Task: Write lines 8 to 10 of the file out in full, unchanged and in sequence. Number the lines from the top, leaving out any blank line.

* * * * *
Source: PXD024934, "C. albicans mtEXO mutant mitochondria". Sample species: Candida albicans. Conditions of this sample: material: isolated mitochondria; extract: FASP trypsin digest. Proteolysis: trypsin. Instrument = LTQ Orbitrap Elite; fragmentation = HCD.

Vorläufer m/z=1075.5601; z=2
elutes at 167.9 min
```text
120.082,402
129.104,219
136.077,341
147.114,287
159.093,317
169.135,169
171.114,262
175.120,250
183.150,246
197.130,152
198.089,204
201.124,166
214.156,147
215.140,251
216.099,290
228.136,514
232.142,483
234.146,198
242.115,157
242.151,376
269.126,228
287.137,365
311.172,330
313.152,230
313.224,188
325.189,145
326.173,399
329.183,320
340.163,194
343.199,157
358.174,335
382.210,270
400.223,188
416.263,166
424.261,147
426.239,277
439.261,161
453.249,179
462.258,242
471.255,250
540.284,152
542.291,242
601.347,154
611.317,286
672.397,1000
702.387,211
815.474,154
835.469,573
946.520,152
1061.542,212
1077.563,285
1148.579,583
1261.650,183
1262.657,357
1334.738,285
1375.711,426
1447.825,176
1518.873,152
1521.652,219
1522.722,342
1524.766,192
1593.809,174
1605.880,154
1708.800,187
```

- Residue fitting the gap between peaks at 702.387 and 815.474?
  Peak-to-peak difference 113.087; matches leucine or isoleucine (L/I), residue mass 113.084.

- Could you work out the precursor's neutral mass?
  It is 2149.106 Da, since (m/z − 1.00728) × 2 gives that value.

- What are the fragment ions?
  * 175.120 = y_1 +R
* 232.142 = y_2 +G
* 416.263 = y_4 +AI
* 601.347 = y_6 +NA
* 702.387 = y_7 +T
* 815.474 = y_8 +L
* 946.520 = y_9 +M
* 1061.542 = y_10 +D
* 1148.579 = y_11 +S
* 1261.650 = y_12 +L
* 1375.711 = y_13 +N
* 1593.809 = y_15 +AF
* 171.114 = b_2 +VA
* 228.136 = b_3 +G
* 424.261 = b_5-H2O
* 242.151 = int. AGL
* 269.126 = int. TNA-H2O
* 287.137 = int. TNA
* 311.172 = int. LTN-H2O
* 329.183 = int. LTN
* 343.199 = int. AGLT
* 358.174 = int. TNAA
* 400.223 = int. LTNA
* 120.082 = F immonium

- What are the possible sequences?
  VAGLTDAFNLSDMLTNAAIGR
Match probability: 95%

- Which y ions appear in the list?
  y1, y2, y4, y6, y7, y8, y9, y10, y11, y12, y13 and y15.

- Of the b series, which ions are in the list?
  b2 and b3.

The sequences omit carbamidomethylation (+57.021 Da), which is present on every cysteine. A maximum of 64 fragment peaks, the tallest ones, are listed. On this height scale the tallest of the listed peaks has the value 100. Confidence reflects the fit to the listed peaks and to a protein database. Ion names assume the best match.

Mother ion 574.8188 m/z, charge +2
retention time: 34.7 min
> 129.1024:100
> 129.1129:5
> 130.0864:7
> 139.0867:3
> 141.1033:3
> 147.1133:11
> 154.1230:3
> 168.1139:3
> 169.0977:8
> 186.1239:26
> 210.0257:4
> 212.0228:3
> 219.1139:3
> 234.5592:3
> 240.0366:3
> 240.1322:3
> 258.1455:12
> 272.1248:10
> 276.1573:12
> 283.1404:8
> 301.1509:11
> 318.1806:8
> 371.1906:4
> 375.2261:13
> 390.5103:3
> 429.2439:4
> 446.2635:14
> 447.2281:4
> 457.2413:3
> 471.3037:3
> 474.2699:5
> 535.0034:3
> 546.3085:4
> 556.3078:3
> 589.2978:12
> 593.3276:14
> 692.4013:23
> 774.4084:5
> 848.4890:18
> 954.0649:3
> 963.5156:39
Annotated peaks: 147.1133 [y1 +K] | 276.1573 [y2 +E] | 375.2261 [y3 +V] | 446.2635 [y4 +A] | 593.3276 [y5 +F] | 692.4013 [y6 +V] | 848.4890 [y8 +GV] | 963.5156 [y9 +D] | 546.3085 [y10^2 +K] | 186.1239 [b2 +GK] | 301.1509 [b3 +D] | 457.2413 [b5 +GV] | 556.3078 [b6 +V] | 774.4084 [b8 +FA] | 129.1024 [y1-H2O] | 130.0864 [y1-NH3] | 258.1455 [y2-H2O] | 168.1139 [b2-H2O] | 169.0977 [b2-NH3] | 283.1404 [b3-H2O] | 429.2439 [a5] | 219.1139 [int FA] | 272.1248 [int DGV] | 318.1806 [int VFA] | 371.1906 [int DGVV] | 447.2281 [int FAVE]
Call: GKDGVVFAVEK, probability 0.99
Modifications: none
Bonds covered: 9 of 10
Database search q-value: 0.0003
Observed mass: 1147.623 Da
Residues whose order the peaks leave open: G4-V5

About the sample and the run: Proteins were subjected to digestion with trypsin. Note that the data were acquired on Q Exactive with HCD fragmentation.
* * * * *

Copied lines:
147.114,287
159.093,317
169.135,169